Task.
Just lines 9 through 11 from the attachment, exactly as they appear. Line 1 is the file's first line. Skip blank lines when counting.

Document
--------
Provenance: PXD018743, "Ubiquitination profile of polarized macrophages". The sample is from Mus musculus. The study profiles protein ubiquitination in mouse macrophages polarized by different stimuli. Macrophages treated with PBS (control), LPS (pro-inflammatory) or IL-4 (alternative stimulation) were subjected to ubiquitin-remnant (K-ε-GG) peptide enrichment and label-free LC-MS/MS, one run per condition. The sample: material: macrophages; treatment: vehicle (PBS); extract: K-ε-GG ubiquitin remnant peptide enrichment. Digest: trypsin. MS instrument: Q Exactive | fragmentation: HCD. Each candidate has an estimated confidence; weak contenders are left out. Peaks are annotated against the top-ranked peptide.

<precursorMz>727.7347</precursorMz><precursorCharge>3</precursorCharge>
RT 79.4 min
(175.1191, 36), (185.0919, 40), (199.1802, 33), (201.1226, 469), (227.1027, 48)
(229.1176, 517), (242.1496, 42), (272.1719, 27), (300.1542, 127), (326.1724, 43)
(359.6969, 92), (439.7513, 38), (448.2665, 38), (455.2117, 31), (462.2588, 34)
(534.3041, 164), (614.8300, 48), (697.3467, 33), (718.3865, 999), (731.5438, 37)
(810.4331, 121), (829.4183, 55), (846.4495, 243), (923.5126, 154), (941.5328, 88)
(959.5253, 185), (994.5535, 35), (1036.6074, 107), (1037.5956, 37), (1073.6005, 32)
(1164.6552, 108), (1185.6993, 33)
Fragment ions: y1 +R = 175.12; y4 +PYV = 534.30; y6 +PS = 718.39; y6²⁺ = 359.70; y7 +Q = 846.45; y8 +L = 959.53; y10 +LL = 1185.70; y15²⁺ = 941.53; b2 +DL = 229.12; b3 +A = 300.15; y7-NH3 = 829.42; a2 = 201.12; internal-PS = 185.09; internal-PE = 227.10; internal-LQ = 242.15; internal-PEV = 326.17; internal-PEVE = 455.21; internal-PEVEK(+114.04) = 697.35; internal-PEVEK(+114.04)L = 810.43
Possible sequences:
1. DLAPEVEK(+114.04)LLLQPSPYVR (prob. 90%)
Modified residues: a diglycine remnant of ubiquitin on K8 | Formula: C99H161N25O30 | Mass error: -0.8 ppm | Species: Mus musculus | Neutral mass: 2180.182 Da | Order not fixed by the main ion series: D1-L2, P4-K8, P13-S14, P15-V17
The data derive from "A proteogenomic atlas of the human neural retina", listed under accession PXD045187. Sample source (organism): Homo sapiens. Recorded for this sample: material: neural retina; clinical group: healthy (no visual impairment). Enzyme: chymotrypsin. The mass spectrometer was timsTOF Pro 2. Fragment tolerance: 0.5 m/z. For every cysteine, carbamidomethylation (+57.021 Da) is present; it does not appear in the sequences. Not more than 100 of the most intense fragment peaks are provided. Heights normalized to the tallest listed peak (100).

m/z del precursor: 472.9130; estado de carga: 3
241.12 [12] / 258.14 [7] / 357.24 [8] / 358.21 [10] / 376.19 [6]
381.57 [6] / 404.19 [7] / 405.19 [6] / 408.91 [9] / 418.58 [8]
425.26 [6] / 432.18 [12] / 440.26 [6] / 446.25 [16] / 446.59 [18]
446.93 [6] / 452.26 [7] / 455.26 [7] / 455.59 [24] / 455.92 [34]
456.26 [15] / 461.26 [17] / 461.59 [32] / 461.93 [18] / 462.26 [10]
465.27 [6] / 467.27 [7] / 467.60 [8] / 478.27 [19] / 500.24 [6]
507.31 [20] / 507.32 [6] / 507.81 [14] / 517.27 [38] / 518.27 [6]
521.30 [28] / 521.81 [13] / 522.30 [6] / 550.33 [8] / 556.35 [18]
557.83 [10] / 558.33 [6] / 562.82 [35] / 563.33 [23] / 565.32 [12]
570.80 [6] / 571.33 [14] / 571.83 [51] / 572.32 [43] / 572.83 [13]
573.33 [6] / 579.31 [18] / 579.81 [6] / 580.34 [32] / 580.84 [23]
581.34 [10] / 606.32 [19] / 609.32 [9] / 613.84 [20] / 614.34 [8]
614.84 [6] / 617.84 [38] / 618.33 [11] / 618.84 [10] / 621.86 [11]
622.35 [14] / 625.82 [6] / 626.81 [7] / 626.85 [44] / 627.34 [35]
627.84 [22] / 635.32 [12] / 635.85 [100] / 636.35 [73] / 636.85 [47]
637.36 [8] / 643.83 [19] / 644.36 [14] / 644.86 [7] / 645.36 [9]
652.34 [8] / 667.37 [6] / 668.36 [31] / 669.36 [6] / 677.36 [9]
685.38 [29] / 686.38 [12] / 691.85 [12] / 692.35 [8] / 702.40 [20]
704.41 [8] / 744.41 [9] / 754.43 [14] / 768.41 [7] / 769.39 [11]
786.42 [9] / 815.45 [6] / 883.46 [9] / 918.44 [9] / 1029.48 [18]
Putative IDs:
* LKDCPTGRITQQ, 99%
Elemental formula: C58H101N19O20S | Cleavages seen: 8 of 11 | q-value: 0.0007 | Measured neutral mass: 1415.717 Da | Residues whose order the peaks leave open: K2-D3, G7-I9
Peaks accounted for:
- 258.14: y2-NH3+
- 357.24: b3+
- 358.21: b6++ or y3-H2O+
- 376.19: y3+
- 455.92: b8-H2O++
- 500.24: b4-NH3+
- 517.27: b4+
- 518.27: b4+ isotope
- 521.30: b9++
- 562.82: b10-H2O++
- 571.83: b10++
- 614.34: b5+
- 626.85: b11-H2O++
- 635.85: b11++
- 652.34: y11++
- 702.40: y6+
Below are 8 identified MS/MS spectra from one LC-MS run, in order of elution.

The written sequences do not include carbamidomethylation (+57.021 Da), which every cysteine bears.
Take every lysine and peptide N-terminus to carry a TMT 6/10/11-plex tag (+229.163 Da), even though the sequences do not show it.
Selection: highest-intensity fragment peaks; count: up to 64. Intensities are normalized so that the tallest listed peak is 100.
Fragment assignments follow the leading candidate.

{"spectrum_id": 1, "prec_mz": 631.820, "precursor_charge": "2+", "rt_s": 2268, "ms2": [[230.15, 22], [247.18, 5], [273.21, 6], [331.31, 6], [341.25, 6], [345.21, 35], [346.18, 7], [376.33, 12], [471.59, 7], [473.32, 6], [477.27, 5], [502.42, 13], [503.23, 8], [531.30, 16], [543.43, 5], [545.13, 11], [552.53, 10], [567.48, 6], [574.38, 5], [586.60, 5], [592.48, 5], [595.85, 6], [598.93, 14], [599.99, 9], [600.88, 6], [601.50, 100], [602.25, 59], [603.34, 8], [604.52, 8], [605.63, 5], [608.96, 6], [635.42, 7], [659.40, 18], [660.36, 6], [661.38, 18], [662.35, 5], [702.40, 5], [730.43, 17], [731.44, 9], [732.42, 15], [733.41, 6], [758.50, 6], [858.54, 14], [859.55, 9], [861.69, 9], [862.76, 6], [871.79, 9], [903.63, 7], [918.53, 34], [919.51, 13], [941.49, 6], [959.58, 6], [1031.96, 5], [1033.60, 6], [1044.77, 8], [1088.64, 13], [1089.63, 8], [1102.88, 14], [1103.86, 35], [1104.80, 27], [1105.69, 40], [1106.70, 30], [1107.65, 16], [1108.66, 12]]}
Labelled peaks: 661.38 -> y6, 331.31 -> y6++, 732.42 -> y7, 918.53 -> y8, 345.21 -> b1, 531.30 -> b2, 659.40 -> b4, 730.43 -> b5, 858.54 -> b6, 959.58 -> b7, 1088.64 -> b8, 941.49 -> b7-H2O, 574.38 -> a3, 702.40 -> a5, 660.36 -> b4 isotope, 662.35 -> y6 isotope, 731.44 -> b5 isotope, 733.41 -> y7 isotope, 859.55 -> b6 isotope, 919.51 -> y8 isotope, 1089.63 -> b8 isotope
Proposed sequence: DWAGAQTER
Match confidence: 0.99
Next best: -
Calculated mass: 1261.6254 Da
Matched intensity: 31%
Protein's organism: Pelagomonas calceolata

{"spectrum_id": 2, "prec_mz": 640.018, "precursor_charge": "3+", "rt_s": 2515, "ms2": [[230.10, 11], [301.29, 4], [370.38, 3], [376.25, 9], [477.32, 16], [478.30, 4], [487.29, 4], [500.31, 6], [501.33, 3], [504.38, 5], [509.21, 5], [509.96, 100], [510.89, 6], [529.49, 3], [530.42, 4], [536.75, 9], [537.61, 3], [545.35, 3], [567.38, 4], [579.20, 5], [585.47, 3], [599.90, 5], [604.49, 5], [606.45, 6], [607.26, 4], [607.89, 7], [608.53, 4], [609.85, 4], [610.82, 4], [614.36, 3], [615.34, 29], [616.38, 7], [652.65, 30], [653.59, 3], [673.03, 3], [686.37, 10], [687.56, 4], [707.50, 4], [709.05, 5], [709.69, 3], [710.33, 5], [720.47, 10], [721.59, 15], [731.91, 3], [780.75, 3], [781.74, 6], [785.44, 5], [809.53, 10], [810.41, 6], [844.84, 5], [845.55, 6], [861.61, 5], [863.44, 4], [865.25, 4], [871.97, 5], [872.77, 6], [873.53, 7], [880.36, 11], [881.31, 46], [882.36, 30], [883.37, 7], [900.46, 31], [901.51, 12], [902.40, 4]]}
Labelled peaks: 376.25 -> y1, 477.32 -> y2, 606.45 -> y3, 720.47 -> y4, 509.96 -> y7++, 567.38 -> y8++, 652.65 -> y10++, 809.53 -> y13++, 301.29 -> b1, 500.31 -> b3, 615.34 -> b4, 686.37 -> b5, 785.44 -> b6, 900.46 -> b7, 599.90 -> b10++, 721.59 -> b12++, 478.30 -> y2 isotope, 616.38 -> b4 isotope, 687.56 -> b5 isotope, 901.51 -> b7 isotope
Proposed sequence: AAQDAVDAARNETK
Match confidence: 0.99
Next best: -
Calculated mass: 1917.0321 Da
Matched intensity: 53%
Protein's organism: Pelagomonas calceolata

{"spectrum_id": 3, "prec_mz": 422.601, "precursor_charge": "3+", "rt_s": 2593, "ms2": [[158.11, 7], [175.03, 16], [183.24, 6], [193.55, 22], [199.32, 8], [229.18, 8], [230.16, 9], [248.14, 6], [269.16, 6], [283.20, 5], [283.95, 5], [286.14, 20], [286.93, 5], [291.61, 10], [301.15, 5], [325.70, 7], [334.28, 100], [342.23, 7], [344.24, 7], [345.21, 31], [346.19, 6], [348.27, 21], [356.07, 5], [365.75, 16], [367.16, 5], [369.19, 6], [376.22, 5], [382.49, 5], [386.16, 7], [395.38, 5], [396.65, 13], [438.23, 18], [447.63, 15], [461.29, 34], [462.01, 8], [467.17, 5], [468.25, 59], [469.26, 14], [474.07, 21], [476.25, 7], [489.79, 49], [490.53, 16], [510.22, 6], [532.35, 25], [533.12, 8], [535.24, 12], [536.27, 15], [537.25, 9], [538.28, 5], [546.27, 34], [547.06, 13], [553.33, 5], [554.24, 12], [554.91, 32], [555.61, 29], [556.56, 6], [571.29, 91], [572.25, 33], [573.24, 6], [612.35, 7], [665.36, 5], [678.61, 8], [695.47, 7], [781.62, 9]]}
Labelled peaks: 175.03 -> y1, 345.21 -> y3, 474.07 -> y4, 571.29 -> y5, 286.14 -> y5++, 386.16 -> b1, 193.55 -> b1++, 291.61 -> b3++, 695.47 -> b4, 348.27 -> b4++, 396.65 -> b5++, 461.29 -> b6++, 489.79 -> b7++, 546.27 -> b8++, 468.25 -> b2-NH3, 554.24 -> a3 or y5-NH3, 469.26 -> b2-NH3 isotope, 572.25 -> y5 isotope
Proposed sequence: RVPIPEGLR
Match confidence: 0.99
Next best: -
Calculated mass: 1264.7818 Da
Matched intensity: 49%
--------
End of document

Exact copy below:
(959.5253, 185), (994.5535, 35), (1036.6074, 107), (1037.5956, 37), (1073.6005, 32)
(1164.6552, 108), (1185.6993, 33)
Fragment ions: y1 +R = 175.12; y4 +PYV = 534.30; y6 +PS = 718.39; y6²⁺ = 359.70; y7 +Q = 846.45; y8 +L = 959.53; y10 +LL = 1185.70; y15²⁺ = 941.53; b2 +DL = 229.12; b3 +A = 300.15; y7-NH3 = 829.42; a2 = 201.12; internal-PS = 185.09; internal-PE = 227.10; internal-LQ = 242.15; internal-PEV = 326.17; internal-PEVE = 455.21; internal-PEVEK(+114.04) = 697.35; internal-PEVEK(+114.04)L = 810.43